Regional district directors heard last week explaining how 4.7 million litres of well water was discharged from Nanoose Fire Hall in a six-week period in late 2012 by a system intended to reduce the hall’s carbon footprint.
“It is estimated that actual flows exceeded design flows by a factor of 10,” RDN general manager of regional and community utilities Randy Alexander states in a report to the board, a copy of which was obtained by The NEWS.
The report explains: “the groundwater heat-pump system (recommended by Johnstone Davidson Architecture in 2010) exchanges heat with untreated groundwater. The untreated groundwater is circulated through the heat pump system, and returned to the ground through surface drainage (a bio-swale, i.e. infiltration basin). Ground water is not consumed in the process; it is returned back to the ground after heat exchange.”
According to the report, the groundwater heat-pump system was intended to “achieve significant reductions in fuel consumption, operating costs and greenhouse gas production when compared to natural gas boiler systems.”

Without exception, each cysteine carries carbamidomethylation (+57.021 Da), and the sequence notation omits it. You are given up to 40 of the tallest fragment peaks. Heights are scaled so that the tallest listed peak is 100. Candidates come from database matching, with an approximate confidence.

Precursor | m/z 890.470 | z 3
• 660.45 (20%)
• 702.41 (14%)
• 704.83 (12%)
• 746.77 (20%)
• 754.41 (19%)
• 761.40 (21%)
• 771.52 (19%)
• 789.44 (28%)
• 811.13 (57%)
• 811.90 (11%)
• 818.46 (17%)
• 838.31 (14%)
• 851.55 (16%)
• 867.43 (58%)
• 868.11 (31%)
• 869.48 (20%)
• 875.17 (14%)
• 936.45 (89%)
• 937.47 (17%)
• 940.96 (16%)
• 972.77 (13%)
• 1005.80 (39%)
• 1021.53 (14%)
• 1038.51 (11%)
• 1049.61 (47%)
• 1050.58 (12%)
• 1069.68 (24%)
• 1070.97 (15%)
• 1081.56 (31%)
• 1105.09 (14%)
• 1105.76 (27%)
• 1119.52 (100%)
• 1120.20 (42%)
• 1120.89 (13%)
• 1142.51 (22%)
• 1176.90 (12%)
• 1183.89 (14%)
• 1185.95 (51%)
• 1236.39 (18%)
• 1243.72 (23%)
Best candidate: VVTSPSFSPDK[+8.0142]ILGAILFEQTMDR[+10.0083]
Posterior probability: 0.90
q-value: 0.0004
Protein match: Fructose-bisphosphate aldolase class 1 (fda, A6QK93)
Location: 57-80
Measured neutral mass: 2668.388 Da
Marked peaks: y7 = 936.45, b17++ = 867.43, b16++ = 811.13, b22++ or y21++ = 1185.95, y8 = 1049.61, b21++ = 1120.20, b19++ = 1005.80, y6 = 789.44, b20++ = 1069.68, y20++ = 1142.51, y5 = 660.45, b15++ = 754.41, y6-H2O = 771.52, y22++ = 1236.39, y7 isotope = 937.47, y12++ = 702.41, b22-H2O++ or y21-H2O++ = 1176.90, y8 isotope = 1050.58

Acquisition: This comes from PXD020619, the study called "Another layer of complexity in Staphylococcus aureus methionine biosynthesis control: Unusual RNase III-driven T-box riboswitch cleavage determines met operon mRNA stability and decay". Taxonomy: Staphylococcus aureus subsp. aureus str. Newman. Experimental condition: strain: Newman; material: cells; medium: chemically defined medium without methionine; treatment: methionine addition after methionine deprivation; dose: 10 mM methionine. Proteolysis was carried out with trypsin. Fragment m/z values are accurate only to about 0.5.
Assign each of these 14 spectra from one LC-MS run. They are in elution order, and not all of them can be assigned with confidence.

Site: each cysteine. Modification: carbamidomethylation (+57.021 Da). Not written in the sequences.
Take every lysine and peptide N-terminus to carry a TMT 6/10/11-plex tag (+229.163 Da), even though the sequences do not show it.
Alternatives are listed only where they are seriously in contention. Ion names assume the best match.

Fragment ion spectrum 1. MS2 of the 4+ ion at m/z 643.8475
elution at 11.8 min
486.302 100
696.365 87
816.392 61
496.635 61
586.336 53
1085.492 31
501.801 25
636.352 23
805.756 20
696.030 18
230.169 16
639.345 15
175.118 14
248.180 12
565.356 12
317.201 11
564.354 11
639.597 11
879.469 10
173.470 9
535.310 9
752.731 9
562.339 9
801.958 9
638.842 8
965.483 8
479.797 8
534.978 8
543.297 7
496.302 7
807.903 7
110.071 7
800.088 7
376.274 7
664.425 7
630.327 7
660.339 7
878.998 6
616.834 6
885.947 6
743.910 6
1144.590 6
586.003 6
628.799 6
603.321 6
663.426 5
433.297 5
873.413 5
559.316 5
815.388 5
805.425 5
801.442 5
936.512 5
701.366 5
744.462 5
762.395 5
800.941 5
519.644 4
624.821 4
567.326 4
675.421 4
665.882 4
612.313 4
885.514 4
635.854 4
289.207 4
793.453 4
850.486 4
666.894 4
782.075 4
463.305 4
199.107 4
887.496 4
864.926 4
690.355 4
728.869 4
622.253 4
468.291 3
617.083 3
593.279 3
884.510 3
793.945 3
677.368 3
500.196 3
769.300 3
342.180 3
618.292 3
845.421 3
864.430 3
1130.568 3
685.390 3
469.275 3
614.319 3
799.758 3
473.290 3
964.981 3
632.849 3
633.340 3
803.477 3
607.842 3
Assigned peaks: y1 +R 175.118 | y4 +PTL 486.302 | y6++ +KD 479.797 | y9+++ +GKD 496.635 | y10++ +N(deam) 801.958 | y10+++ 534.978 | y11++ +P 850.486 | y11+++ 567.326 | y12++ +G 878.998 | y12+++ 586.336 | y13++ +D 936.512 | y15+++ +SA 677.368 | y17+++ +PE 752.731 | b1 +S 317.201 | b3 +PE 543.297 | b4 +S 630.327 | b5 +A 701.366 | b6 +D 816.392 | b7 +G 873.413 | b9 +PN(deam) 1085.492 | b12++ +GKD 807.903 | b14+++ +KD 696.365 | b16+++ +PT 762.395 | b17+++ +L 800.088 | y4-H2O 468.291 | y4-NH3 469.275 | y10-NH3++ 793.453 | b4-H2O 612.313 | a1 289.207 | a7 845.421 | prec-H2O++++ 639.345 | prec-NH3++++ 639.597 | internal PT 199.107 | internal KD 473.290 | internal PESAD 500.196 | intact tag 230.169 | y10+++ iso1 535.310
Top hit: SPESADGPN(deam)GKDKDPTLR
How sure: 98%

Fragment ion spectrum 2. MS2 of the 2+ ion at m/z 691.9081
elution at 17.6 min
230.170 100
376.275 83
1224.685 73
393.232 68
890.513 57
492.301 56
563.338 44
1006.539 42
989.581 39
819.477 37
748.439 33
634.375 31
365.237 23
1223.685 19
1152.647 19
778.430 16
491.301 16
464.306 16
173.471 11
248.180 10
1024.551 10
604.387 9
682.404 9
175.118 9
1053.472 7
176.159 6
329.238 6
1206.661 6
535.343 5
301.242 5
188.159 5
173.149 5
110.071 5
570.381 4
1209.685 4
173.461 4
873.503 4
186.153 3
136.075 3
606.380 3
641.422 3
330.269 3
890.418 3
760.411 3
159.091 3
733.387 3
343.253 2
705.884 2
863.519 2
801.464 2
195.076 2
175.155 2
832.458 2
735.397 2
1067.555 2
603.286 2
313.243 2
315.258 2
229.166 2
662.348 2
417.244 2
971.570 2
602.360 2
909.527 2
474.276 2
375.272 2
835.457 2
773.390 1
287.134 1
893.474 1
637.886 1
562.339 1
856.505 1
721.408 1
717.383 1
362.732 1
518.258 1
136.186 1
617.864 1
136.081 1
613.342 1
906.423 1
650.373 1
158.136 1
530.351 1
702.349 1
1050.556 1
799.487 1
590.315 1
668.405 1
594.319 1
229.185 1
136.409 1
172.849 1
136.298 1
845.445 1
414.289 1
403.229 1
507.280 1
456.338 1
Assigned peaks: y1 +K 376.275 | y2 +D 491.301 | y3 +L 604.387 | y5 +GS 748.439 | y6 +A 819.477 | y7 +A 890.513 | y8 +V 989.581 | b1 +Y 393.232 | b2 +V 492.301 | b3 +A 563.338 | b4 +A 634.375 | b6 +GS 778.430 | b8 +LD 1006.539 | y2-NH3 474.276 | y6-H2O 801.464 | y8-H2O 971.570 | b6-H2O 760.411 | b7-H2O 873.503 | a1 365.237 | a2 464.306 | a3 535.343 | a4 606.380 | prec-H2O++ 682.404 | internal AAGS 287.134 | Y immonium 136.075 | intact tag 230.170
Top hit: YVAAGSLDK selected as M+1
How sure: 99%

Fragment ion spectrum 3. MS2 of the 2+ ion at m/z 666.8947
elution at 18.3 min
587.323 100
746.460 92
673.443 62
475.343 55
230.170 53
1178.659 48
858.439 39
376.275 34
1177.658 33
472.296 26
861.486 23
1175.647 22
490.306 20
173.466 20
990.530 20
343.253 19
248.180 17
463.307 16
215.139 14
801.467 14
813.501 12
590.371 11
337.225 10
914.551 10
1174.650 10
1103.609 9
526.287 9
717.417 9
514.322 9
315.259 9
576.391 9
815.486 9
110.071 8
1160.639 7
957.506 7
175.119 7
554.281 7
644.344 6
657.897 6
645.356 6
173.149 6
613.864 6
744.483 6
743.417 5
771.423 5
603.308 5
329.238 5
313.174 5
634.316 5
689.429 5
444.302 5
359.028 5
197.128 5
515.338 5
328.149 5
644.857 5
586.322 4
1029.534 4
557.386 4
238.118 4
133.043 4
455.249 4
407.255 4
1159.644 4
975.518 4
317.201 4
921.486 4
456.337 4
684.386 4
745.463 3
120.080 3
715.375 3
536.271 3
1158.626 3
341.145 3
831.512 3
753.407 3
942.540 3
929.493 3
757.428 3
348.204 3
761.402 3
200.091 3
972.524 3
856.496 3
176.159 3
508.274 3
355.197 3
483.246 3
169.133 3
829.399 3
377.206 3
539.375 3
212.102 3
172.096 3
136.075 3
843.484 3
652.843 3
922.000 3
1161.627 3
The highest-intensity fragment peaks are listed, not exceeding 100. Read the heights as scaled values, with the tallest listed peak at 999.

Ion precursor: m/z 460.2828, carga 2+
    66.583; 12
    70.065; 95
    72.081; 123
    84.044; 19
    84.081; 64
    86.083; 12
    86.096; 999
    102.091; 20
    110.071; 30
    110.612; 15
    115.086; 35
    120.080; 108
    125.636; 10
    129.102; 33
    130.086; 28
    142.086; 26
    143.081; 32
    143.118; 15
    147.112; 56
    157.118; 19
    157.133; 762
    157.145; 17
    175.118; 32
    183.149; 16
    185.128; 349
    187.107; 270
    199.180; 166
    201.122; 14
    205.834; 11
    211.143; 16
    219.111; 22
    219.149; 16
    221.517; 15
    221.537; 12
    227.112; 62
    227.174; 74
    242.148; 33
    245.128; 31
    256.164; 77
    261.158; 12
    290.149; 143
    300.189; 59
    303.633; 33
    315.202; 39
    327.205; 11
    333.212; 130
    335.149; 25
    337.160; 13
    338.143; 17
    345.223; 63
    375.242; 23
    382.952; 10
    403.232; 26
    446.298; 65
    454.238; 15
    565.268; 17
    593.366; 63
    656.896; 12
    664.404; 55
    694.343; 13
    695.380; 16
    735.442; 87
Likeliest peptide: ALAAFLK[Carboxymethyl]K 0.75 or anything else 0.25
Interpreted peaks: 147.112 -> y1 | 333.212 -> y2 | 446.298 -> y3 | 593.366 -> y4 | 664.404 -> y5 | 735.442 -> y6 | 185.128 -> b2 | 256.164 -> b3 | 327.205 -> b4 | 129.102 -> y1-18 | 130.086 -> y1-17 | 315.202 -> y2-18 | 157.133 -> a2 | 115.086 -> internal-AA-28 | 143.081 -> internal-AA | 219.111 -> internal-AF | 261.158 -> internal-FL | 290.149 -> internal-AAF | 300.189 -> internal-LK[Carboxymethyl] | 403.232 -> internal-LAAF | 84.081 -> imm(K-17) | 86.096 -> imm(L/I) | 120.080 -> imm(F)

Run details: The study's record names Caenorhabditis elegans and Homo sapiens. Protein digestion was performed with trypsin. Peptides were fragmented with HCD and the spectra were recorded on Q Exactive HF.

But that wasn’t the case. Alexander confirmed in an interview with The NEWS the fire hall discharged an average of 117,840 litres of water per day from Nov. 7 to Dec. 17, 2012, though it was projected to use roughly 9,000 litres per day.
While the flow rates were much higher than anticipated, the report said “it is estimated that the majority of the water circulated through the system during commissioning returned to ground through the bio-swale and surrounding surface drainage.”
Additionally, the report said at the end of the 45-day commissioning period the groundwater heat-pump system was suspended and a back up gas fired boiler has since been used to heat the facility.
RDN director George Holme, who represents Nanoose Bay, was not available for comment on the report by press time. He told The NEWS last week he was not informed of the incident until more than a year after it happened.
The report did not indicate why RDN staff did not share the information about the incident with the public or their elected representatives.
Currently, RDN staff are working with the architect, their design engineer and an independent consultant to address the inefficiencies.
The report said staff is now finalizing a review which will be forwarded to the board for consideration.